Far away out in the marsh there arose, all of a sudden, a sound like a cry of anger, then another on the back of it; and then one horrid, long-drawn scream. The rocks of the Spy-glass re-echoed it a score of times; the whole troop of marsh-birds rose again, darkening heaven, with a simultaneous whirr; and long after that death yell was still ringing in my brain, silence had re-established its empire, and only the rustle of the re-descending birds and the boom of the distant surges disturbed the languor of the afternoon.
“In heaven’s name, tell me, what was that?”
“That?” returned Silver, smiling away, but warier than ever. “That? Oh, I reckon that’ll be Alan.”
And at this point Tom flashed out like a hero. “Alan! Then rest his soul for a true seaman! And as for you, John Silver, you’re a mate of mine no more. You’ve killed Alan, have you? Kill me too, if you can. But I defies you.” And with that, this brave fellow turned his back directly on the cook and set off walking for the beach.
With a cry John whipped the crutch out of his armpit and sent that uncouth missile hurtling through the air. It struck poor Tom, point foremost, and with stunning violence, right between the shoulders in the middle of his back. His hands flew up, he gave a sort of gasp, and fell. He had no time given him to recover. Silver, agile as a monkey even without leg or crutch, was on top of him next moment and had twice buried his knife up to the hilt in that defenceless body.
From my place of ambush, I could hear him pant aloud as he struck the blows.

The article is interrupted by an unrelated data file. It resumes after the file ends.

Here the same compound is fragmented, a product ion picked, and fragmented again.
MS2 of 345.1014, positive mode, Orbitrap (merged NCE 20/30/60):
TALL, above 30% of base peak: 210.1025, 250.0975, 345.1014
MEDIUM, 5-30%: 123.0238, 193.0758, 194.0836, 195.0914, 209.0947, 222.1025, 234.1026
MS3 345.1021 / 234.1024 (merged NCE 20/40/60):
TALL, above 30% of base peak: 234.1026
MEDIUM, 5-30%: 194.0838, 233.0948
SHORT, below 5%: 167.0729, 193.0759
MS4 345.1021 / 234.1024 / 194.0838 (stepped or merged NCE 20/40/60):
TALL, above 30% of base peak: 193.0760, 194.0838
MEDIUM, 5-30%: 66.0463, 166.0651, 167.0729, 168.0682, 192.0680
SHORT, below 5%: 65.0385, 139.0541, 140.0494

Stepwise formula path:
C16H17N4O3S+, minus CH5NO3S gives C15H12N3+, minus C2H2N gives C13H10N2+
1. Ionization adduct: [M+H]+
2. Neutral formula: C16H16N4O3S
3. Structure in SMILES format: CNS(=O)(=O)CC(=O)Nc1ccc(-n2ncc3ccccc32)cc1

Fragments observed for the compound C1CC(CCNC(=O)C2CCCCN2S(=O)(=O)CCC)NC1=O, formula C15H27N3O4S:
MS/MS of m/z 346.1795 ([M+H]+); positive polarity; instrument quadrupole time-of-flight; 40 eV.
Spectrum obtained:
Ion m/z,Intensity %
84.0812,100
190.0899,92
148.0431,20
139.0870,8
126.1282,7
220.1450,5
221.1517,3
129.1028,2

You will of course recognise this passage from Robert Louis Stevenson’s book. I have just finished reading it to my young children. It has a remarkably high body count for a book for children but for all that remains a classic adventure story.
This painting was first posted a few weeks ago showing how the idea developed. I had first wanted to show the Spy-glass, a volcanic plug of a mountain sitting proud above a marshy landscape, with trees in the foreground in which our protagonist is concealed.
I then played with this picture, turning it upside down and imposing reflected birds on the iPad.
From this I took the idea of developing the same underlying painting on the iPad into two versions rotated by 180 degrees, each one representing one of the two foul murders in the marsh of Treasure Island.
This is the actual painting after it dried and the various pigments settled. Having explored it digitally in two directions, perhaps I will leave this as it is. It makes sense to me visually now, but this has taken time.
Our previous bedtime book also painted a word picture of a marsh. These settings speak powerfully to me of solitude and wilderness. However, that fen was an altogether friendlier place.